You’ve probably experienced this scenario:


You lead your partner onto the floor.


You get ready to start your Basic.


And then you realise.


There is no “one”.


In fact there’s no beat at all.


The music is just airy fairy and vague, and if there are percussion instruments playing, there isn’t a clear beat.


I call it “The Wafty Intro”


So you just stand there not knowing what to do, feeling silly.


The first thing to realise is that musicians make music for themselves primarily, not just for dancers.


So some Salsa songs have an intro that fades in and wafts around – no clear structure or melody.


Because that’s what the musicians felt like doing.


This is great for building the mood of a track, but not much help for dancers.


However, even though there may not be a discernible rhythm, the melody still may have phrasing which will give you clues, although this can be subtle.


The next thing to realise is that there are no absolute rules here.


You can do whatever you feel works with the music.


You can bring your partner in close and just sway.


You can shift your body weight from one foot to the other without actually stepping.


You can keep your feet still and use body movement – body rolls and other isolations are good here.


Your partner will see what you’re doing and mirror you.


This is all part of leading the dance.


Taking control so the lady has something to follow.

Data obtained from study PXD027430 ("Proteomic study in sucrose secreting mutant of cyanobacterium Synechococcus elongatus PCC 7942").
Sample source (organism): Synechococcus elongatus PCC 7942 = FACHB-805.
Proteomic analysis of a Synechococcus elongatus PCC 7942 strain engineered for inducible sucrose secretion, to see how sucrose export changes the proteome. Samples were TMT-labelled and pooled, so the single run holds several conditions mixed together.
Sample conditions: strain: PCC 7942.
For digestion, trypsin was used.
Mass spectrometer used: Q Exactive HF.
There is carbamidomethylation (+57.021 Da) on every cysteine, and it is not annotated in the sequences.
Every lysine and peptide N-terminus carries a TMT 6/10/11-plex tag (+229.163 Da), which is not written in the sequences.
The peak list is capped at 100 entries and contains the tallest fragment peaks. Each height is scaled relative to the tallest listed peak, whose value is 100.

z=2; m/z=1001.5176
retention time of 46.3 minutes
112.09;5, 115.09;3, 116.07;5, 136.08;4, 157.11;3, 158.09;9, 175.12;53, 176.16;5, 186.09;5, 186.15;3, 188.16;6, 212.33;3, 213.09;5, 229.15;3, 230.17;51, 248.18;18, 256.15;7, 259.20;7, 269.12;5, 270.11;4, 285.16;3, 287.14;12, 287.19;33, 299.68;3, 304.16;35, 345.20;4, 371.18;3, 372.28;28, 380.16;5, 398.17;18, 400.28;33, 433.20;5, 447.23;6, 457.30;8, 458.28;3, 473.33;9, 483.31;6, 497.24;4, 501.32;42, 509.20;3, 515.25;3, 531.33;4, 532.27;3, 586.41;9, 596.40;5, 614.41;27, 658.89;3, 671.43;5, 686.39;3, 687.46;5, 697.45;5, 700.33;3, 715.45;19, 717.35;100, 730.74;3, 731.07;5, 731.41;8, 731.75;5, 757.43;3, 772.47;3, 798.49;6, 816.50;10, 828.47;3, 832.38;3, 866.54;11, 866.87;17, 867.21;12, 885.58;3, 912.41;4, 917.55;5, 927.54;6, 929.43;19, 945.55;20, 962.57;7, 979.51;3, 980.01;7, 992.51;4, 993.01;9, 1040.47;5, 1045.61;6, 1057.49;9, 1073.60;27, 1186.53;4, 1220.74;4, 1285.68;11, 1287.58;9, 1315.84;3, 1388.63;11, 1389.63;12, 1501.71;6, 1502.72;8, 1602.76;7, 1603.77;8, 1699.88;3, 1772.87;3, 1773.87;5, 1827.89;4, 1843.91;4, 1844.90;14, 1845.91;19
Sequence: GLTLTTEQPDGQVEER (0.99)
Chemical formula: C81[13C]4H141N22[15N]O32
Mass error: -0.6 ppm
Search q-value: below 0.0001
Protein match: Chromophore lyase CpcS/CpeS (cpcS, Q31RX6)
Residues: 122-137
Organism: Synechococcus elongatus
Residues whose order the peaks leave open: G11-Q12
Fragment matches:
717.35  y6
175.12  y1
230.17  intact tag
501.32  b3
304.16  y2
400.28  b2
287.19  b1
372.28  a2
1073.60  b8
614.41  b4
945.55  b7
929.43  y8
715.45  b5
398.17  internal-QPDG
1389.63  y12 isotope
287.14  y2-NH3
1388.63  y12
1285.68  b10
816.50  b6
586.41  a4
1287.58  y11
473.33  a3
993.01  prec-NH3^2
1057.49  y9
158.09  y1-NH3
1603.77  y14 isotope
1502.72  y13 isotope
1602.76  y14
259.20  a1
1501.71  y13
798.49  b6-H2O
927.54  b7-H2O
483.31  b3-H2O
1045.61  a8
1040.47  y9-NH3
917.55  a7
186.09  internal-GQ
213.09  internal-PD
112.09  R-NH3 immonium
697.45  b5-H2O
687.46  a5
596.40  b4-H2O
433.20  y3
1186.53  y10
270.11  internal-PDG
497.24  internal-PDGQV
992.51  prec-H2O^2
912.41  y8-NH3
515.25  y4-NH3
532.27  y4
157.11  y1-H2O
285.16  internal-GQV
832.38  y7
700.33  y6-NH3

This is why it’s so important to listen to Salsa music off the dance floor.


You’ll start to develop your ear and appreciate the subtleties more.


You won’t be so easily thrown when the musicians go off at tangents.


In most Salsa songs there is a middle section where the musicians go into there own improvisations.


New York style Salsa music was heavily influenced by Jazz, so there is a tendency for very long, self indulgent piano solos which meander all over the place and sometimes mask the underlying percussion instruments.


It’s easy to get a bit lost when you aren’t used to hearing this type of music, but mostly the rhythms are there – you just have to work a bit harder to hear them and listen carefully to the phrasing of the melody.


If you do lose the plot with the timing, then keep going until the solo finishes – there will usually be a clear cut off point where all the other instruments jump back in and you’ll pick up the beats and bars with no problem.